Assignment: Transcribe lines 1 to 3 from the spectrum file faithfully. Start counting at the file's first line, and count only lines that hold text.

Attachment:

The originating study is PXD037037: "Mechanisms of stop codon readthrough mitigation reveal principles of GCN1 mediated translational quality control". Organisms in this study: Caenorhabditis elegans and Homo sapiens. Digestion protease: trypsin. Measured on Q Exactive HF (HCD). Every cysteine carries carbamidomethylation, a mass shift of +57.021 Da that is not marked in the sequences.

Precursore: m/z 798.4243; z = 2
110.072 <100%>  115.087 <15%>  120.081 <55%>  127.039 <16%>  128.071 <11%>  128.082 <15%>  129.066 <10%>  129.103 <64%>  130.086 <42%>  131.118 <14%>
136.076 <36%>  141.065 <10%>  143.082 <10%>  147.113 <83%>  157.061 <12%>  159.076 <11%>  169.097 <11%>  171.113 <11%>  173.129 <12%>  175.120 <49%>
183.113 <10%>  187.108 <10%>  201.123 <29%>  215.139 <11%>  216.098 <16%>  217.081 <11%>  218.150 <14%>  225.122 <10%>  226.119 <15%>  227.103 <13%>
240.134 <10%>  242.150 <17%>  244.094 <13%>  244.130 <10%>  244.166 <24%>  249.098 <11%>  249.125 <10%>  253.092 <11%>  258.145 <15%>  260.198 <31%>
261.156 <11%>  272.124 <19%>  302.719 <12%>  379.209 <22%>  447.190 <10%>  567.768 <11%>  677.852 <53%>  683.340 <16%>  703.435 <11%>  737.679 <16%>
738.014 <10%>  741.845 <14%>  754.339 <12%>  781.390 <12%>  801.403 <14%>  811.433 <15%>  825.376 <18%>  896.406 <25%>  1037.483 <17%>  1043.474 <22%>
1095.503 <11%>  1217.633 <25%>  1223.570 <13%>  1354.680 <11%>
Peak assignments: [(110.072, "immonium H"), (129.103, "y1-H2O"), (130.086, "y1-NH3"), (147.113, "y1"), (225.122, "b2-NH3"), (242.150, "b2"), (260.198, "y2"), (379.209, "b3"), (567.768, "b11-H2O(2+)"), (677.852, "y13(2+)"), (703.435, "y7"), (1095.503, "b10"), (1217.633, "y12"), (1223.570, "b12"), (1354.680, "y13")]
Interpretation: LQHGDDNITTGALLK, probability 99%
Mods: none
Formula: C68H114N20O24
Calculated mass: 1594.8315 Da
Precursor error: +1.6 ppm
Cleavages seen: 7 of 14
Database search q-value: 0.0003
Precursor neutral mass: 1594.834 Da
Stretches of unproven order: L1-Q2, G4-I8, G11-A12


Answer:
The originating study is PXD037037: "Mechanisms of stop codon readthrough mitigation reveal principles of GCN1 mediated translational quality control". Organisms in this study: Caenorhabditis elegans and Homo sapiens. Digestion protease: trypsin. Measured on Q Exactive HF (HCD). Every cysteine carries carbamidomethylation, a mass shift of +57.021 Da that is not marked in the sequences.

Precursore: m/z 798.4243; z = 2
110.072 <100%>  115.087 <15%>  120.081 <55%>  127.039 <16%>  128.071 <11%>  128.082 <15%>  129.066 <10%>  129.103 <64%>  130.086 <42%>  131.118 <14%>